I never saw anything, but other people did. One of the crew members, who was staying in a wing of the house that was supposed to be particularly haunted, heard knocking on his door every night. And one of the runners was in a bedroom by herself one day and a woman said “Hello” to her.

Also, we were getting all these dailies reports. One day the loader said the lab told him that the previous lot of rushes were all fine except that the woman standing next to the fireplace was underexposed. I thought, “What the bloody hell’s that?” We never got to the bottom of it. When I got back to London I went straight to the lab and asked them. But we never found that image again…

Psychosis stars Charisma Carpenter. Was she chosen because of the horror connotations from her role in Buffy and Angel?

A little bit. In the original short the character was English, but I wrote her as an American because I wanted this sense that she was a fish out of water. We looked at a lot of American actresses, but Charisma on a creative level completely understood the character. She’d read the script upside down and back-to-front, had 70-odd questions for me… I felt she knew the character as well as I did!

But of course you’ve always got to consider what people have done before, because they bring some of that to the film. I thought the fact she’s known for Buffy and Angel was a good thing – she brought this American pop-culture horror element to our creepy British Hammer-esque film!

The film features a surprising cameo from Justin Hawkins from The Darkness. How did that come about?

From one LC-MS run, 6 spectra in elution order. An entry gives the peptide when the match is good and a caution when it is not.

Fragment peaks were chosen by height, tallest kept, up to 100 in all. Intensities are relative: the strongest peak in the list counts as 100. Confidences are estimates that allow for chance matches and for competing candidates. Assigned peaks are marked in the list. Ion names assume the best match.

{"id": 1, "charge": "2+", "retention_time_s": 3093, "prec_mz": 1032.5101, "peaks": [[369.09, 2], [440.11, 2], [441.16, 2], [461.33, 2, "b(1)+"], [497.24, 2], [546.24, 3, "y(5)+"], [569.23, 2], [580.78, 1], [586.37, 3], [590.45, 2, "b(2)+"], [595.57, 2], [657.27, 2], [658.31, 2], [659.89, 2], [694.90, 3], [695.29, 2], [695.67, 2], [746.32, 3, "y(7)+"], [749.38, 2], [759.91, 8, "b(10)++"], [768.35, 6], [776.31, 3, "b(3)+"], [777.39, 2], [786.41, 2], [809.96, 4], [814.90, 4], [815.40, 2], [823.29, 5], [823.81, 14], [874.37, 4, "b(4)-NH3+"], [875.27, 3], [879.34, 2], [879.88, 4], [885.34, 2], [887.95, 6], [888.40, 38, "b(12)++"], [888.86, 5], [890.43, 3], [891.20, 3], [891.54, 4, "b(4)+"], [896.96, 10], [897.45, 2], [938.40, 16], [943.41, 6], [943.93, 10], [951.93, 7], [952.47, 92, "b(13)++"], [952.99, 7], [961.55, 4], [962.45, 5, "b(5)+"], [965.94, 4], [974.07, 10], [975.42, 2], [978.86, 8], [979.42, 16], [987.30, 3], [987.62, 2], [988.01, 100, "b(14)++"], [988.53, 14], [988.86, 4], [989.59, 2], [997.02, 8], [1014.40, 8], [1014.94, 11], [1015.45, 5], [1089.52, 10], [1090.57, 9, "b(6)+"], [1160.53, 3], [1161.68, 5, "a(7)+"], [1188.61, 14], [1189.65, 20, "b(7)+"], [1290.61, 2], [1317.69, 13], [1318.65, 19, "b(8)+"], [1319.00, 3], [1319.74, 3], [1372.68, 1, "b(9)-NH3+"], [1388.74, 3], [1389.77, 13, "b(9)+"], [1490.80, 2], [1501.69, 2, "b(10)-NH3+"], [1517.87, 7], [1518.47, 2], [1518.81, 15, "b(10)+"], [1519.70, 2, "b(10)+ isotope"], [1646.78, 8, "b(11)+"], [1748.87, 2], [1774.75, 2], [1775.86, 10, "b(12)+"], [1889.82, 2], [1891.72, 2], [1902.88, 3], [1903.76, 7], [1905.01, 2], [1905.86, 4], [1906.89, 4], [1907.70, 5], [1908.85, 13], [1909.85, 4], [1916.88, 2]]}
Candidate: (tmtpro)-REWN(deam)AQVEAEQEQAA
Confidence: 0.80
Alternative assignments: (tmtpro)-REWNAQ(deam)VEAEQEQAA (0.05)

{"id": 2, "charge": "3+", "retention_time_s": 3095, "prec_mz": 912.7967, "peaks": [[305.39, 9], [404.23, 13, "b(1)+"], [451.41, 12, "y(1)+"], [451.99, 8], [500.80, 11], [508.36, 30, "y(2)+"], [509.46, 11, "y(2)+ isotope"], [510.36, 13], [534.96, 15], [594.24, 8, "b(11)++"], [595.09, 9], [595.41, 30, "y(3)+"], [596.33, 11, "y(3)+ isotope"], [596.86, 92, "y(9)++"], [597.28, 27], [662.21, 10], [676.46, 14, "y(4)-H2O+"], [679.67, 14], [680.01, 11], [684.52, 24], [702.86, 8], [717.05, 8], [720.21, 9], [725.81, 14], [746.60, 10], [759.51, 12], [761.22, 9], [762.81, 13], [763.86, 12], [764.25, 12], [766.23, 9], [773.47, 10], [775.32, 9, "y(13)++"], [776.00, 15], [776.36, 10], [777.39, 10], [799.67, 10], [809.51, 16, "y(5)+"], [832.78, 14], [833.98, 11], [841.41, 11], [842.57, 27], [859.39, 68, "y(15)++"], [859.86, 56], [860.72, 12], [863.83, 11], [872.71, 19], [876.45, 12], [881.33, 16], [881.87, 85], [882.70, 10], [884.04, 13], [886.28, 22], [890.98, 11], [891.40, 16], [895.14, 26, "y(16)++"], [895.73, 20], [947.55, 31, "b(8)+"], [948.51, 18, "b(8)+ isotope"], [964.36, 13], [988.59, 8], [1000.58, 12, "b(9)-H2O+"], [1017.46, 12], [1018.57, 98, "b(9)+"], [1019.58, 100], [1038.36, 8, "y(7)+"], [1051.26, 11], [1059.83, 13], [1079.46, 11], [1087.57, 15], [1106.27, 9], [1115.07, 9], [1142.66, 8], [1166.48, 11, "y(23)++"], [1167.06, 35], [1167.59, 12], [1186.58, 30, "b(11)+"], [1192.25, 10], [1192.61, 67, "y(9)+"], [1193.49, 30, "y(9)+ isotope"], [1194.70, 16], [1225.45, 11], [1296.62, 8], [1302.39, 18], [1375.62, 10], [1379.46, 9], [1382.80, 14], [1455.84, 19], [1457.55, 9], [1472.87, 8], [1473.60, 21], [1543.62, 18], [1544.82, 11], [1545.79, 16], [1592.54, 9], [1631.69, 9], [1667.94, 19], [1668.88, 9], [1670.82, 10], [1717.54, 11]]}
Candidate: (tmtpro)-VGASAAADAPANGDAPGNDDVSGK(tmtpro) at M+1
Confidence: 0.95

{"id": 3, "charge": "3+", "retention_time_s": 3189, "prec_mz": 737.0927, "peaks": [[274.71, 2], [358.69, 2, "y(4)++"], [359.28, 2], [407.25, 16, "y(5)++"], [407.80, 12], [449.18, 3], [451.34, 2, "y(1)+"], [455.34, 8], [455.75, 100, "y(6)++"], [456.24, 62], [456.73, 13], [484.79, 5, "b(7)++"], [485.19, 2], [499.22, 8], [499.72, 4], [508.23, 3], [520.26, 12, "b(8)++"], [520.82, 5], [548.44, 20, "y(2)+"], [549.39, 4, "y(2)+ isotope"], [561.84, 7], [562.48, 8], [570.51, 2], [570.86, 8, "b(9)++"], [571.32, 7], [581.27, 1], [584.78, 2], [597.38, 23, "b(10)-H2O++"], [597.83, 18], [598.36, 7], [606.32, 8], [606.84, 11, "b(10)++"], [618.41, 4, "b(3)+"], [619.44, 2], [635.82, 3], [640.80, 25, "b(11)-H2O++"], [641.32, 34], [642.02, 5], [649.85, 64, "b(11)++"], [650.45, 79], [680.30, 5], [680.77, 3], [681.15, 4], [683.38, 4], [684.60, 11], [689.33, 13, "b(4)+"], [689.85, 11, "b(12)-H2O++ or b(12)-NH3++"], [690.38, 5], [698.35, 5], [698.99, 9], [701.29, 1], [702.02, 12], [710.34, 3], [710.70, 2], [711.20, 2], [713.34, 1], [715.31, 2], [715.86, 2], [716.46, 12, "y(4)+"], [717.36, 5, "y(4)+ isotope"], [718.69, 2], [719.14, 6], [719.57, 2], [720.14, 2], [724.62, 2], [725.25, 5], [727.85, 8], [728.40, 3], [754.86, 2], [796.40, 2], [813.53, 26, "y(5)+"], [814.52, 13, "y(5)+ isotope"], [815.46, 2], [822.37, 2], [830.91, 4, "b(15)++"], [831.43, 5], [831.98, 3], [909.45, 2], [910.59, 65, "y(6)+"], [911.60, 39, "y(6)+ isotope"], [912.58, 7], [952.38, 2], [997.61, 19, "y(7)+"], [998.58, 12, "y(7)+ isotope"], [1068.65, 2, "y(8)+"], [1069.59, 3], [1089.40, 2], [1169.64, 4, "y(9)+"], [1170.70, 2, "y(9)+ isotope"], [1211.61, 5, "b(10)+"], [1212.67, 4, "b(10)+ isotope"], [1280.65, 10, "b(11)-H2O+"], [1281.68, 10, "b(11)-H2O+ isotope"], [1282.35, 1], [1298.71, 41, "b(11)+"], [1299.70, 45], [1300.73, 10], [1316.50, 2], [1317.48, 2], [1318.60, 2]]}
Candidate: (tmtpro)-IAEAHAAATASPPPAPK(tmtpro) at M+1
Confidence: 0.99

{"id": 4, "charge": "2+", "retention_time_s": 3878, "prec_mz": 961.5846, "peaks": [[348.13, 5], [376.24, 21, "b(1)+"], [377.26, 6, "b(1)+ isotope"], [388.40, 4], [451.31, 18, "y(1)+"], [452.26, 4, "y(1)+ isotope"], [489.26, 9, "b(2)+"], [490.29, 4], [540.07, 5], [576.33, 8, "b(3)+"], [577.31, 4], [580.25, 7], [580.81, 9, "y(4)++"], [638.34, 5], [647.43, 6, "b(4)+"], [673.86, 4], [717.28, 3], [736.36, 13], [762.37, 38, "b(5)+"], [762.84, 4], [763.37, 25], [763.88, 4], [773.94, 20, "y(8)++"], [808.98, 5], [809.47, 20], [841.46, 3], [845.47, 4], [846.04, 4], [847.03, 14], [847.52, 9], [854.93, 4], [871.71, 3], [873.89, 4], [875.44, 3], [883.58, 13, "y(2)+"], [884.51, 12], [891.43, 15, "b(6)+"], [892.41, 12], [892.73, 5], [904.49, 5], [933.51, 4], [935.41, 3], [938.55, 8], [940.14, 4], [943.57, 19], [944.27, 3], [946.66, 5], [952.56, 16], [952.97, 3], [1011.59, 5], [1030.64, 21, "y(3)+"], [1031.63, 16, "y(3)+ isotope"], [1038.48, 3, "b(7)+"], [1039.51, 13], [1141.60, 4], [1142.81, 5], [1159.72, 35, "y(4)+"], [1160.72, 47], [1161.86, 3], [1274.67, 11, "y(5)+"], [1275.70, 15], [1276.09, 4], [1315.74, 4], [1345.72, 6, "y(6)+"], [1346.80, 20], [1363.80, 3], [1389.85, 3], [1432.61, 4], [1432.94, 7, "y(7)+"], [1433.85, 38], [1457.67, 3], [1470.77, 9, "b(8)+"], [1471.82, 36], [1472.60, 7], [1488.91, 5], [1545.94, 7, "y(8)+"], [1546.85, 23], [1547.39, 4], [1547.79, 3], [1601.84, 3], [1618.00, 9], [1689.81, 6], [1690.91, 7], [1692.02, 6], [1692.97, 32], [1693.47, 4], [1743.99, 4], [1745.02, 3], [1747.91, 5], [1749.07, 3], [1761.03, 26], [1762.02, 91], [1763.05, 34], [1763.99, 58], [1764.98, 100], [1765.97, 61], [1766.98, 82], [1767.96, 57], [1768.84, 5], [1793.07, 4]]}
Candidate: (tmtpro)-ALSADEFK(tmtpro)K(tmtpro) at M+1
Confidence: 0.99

Well, there was a rock musician character in the script and we just thought shall we see if we can get a real musician for the role? So we went out to a few people, but Justin just seemed to be bang up for it.

He likes horror and all of that, and as with Charisma, I thought Justin would fit into this genre. I also felt that he and Charisma would compliment each other in a way fans of horror would appreciate.

You’re currently dating another musician, Amy Winehouse. Would you consider casting her in a future movie?

I’ve never discussed anything like that with her. I do always think that musicians have the potential to work well on a dramatic level because they’re performers. But, no, I haven’t really thought about it.

Let’s talk about your upcoming projects. We’ve heard you’re preparing to work on a gangster film entitled Jack Spot: A Man of a Thousand Cuts, is that right?

Well, actually I’ve just been brought on to direct a prison thriller called Screwed, based on a bestselling book of the same name. It’s based on a true story about a prison officer and corruption within his prison. It’s a really good, original thriller. We’re in pre-production on that, and will shoot at the end of the summer.

Jack Spot is a project we’ve been developing for a while. It’s just going through the finance stages at the moment. That should be ready to go early next year after Screwed. It’s a much bigger film – even bigger than Joy Division, so it’s taking a while to develop properly. But that’s also based on a true story, about a mobster between the ‘30s and ‘50s in London. There were gangsters and a prohibition on gambling – it mirrored a lot of what was going on in Chicago and New York at the time. The city had a Wild West sort of environment!

Psychosis is out on Region 2 DVD on 19 July 2010.